In a previous article, we shared with you 12 Gamification examples regarding the transformation of visitor experience in museums. That article showed a diversity of initiatives from museums to foster audience engagement. However, it also revealed that these initiatives did not engage visitors in the medium to long run. This is a pity as museums want people to come back to their collections again and again.
So how can we craft museum experiences that create long-term audience engagement thanks to gamification? Find out below in 5 easy steps.
Creating long-term audience engagement is no easy task. Actually, there is a common misconception that if you slap points, badges and leader boards on top of an experience, the magic powers of games will apply and the experience will suddenly be engaging. This error explains a lot of the failures of gamified products and services on the market. In fact, to be successful, gamification design must be at the core of an experience. It is not a coat of varnish.
At the Octalysis Group, we have developed the Octalysis 5 Step Implementation Process to bring high ROI to our clients. Here is how we would apply this process to foster long-term audience engagement in museums.
Step 1: It’s not all about the fun.
It sounds appealing to make a fun experience for your visitors. I mean, that is why they come to museums in the first place, right? Well, yes, but there are things you want these visitors to do: like come more often, or share with their friends on social media. To ensure that the experience is not just fun but also gets visitors to do what you would like them to do, we need to look at the Octalysis Strategy Dashboard first. It is a document that compiles all essential data about a project.
“What type of information?” you ask.
First of all, gamification is not all about fun. It must serve a business objective. That is why we help our clients define and prioritize their Business Metrics: what they wish to achieve thanks to gamification. For a museum, this could be anything like increasing the number of visits or the visitor satisfaction rate, selling souvenirs, improving visitor flow within the museum, or reaching out to a new public.
The next key to audience engagement is to focus on the target user group(s): the Players. Who are they? What drives them? We create personas and run a detailed Octalysis analysis of their motivations. (For more about the Octalysis framework, see this article). A museum might want to attract gen Z visitors, seniors, families, young couples, or people within a certain income bracket.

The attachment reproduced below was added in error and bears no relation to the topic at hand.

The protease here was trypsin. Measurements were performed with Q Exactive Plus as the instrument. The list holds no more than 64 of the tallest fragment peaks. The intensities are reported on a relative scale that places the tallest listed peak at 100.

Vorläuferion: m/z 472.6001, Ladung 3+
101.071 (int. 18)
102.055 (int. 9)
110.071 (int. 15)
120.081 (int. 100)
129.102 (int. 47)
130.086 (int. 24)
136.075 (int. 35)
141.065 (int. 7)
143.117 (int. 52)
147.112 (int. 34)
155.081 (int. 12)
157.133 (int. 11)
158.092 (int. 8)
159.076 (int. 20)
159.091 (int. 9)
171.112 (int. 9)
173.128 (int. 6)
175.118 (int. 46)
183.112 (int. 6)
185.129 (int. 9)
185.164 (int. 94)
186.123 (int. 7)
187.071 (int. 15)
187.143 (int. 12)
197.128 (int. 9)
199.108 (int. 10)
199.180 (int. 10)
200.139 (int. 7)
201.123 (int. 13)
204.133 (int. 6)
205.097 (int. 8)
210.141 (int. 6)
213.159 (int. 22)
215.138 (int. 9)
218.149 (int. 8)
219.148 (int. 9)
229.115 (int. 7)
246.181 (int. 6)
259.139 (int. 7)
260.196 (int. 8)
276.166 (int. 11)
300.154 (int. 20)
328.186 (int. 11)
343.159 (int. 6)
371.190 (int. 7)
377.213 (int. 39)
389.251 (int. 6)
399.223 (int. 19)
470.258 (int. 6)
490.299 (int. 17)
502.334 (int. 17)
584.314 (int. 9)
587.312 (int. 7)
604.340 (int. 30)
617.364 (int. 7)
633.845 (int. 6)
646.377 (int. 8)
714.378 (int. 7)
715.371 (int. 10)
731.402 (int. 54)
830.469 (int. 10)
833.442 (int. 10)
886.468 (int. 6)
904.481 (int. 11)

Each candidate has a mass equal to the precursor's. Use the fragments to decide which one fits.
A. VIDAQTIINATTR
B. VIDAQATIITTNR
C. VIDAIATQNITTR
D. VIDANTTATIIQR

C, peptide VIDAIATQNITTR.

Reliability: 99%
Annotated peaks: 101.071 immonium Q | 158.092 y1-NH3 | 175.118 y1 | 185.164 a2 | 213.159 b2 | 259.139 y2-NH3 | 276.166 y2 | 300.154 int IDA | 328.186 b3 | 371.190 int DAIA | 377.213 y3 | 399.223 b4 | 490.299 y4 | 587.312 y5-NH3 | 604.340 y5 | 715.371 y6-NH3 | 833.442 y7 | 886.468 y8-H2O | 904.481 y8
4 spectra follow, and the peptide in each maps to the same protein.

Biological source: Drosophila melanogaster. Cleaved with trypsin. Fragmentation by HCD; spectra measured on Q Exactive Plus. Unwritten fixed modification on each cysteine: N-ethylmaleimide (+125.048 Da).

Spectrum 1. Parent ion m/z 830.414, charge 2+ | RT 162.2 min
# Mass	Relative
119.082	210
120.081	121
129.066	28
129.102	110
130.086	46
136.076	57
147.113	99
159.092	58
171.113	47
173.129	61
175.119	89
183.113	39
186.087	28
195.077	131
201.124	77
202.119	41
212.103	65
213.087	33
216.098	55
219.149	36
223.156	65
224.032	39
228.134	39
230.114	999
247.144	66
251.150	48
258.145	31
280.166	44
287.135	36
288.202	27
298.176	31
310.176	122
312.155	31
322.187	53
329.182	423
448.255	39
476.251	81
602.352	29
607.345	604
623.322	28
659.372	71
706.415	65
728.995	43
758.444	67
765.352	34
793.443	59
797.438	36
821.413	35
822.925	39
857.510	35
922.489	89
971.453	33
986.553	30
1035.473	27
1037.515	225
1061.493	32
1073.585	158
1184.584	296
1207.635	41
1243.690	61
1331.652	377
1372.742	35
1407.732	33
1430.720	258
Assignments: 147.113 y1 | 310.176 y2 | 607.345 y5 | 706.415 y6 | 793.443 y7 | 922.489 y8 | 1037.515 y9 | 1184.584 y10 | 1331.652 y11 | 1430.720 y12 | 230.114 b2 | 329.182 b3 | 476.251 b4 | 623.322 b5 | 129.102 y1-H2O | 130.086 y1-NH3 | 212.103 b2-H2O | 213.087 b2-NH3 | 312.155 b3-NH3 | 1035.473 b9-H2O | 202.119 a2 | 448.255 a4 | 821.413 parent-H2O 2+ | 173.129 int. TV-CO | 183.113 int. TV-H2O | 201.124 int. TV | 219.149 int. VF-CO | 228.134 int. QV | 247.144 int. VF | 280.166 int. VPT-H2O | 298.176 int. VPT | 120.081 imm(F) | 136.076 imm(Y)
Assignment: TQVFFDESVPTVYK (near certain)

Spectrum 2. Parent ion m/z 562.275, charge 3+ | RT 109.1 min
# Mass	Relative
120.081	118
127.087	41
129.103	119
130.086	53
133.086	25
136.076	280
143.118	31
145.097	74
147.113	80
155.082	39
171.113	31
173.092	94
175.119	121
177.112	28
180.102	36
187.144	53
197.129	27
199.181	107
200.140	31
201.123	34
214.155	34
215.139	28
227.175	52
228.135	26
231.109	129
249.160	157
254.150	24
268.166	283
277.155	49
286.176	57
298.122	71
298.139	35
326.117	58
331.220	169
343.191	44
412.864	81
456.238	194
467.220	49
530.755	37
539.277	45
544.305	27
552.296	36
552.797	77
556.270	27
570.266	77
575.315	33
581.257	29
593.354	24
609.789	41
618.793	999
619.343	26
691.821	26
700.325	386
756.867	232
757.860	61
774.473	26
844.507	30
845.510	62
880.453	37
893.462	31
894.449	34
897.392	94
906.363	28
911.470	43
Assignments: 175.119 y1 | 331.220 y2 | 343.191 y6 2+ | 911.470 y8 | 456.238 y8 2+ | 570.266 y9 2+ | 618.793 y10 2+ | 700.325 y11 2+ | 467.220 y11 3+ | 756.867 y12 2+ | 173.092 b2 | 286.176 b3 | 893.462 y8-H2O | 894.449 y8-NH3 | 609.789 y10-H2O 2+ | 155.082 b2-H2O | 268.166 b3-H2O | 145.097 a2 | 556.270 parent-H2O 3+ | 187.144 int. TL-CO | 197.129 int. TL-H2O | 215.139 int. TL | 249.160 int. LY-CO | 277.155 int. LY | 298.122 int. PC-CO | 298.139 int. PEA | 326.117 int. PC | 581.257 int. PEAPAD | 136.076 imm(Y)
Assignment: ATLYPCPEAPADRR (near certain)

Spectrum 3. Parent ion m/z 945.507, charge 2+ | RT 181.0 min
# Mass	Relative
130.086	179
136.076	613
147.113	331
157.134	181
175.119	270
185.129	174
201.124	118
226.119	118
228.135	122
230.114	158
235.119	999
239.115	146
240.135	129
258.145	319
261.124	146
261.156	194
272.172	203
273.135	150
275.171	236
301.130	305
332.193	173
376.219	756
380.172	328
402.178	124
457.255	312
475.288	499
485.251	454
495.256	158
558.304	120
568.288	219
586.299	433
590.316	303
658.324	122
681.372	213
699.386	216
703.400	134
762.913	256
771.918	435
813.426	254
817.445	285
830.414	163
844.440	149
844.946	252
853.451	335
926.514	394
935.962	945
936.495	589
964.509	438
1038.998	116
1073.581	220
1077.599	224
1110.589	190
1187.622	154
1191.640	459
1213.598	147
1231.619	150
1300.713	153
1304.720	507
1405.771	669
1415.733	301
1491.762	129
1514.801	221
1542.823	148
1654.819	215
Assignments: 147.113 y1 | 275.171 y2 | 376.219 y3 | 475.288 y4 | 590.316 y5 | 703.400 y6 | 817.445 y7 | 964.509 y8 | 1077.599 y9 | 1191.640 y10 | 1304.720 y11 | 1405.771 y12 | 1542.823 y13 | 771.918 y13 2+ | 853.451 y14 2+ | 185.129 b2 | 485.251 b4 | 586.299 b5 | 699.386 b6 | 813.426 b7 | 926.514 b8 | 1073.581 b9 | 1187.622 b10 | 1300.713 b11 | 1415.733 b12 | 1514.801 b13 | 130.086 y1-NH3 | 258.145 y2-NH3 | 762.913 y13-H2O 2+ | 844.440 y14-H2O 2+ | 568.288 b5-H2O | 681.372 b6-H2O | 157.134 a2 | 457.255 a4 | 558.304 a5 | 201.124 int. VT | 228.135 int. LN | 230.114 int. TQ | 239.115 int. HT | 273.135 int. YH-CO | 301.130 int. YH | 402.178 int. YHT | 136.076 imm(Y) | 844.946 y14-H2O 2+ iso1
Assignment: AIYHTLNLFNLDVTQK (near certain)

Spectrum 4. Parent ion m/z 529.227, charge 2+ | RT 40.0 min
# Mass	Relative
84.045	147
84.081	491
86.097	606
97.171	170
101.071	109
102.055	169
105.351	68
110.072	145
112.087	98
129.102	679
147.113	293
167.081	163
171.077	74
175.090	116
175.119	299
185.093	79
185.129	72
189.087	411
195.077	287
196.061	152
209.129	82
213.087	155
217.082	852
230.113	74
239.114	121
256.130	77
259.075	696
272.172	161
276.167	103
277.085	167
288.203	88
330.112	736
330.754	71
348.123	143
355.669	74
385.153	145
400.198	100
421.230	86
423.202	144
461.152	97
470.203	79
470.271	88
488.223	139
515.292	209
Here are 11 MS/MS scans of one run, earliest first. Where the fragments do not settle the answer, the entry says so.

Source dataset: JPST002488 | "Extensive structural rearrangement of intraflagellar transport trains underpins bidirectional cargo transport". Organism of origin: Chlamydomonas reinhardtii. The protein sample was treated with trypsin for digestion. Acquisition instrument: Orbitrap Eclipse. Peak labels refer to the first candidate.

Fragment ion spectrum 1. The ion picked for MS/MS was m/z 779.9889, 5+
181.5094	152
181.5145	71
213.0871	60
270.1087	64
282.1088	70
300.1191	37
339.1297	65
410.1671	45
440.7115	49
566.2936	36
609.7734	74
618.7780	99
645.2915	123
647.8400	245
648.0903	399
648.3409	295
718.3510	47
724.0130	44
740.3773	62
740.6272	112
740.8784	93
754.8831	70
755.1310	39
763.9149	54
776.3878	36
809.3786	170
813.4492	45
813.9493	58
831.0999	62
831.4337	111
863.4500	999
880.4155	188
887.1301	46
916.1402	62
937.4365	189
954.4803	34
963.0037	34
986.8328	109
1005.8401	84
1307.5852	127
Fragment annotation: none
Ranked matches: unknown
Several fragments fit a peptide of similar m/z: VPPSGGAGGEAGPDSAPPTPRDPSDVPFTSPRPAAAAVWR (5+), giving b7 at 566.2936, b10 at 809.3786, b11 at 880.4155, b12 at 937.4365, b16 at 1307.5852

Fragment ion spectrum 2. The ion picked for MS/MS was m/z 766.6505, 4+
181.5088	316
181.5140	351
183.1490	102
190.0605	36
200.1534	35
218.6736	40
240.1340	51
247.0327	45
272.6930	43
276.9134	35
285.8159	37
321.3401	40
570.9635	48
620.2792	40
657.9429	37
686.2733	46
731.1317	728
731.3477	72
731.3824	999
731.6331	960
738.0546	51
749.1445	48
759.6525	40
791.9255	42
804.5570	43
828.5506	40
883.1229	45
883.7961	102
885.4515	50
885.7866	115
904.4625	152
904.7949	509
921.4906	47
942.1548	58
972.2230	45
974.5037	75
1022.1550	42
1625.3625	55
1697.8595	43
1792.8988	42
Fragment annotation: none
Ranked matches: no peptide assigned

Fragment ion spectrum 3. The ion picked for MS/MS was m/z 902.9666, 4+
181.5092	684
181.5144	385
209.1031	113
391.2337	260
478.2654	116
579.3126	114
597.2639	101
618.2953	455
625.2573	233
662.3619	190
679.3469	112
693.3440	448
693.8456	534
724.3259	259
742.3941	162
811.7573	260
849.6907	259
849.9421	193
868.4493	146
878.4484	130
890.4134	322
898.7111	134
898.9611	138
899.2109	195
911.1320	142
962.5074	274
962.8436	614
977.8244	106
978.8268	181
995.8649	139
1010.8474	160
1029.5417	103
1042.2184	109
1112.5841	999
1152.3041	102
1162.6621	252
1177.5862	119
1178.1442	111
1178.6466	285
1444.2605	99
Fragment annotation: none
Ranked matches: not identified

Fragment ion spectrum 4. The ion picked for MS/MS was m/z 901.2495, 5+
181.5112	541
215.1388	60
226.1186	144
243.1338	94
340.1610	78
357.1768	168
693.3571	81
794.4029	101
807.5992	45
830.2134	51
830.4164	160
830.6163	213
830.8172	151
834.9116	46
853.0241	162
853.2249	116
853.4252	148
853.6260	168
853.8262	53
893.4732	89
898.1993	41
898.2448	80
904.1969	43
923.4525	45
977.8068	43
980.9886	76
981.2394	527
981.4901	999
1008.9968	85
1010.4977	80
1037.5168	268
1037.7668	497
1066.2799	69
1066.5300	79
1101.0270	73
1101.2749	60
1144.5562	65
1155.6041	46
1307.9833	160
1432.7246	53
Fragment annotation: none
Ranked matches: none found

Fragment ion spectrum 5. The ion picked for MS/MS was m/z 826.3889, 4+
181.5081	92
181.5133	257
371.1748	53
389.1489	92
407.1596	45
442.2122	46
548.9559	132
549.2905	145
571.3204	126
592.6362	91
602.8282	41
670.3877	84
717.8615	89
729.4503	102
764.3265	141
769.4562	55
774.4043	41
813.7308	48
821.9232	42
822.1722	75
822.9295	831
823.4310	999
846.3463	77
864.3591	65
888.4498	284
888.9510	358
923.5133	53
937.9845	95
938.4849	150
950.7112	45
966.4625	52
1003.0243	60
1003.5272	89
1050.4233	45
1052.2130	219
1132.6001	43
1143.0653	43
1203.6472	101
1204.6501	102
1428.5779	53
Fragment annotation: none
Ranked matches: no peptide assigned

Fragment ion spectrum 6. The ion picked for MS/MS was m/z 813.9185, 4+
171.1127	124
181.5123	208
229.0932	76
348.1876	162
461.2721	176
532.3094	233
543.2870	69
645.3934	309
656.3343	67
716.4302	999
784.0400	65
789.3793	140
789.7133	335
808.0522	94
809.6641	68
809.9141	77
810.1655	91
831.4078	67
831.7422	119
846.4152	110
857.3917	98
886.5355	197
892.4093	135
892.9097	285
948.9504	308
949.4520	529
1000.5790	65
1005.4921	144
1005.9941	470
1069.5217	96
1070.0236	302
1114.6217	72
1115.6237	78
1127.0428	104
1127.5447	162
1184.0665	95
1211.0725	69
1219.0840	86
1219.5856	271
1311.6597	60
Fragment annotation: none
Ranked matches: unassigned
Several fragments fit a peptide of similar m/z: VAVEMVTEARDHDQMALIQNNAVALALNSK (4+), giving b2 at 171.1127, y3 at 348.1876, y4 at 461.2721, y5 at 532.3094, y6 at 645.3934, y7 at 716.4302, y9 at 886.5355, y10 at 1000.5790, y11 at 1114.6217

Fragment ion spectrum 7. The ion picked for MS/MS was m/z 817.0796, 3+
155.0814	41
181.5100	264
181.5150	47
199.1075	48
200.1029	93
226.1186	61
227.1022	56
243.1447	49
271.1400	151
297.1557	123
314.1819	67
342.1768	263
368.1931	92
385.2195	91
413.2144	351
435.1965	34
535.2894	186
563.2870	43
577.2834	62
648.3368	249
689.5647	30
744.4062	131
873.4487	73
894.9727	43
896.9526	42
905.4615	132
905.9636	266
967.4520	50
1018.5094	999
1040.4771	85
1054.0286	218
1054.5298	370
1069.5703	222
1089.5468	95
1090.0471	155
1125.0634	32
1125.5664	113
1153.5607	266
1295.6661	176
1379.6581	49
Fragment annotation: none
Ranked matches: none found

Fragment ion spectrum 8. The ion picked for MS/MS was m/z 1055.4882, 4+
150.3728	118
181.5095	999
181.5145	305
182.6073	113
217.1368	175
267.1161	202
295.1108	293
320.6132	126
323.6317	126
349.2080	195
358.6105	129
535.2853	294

Then, we help our clients define a set of Desired Actions. Desired Actions are the activities users should take to empower the organisation’s chosen Business Metrics. They must be detailed (no action is too small to be listed) and ordered chronologically within the user journey. For a museum, Desired Actions may include planning their visit, buying entrance tickets, interacting with a variety of art works, taking pictures, visiting the gift shop, answering surveys, recommending exhibitions to friends, making donations…
That’s not all! It is essential for audience engagement that performing Desired Actions leads users to a Win-State which reinforces the behaviour. It is thus essential to define what types of Rewards can be given to visitors for their engagement. For a museum, these rewards could include gifts, coupons, exclusive access to exhibits or online content, social status, personalised offers…
Finally, we must define what Feedback Vehicles are available to help users keep track of their progress towards any given Win-State. For a museum, these vehicles can include physical signs and staff onsite, advertisements, a website, e-mails or social media platforms.
Step 2: The right ideas for the right purposes
Once we have defined all of the elements of the Strategy Dashboard, we can move on to brainstorming ideas.
You might think it’s easy. After all, you have at least 12 ideas of how to implement gamification in a museum. You can just get inspired from successful competitors, right?
In fact, even the best ideas can fail to engage users when they don’t fit their context. There’s no point trying to fit a round peg in a square hole. You must specifically tailor your features to empower YOUR Desired Actions and leverage user motivation across each phase of the user experience.
Indeed, creating long-term audience engagement requires a deep understanding of human motivation and how it evolves along the user journey. In fact, at the Octalysis Group, we consider each user journey as being composed of four different experiences: from Discovery, to Onboarding, to Scaffolding and finally Endgame (More about the 4 phases in this article).
Here are a few examples of brainstorming ideas for a museum app:
- If a museum wishes to fluidify visitor traffic, the app should give visitors real-time feedback on the business of various exhibits and recommend the quieter exhibitions. It could also encourage recurrent users to plan their visits to specific exhibitions according to visitor-flow data.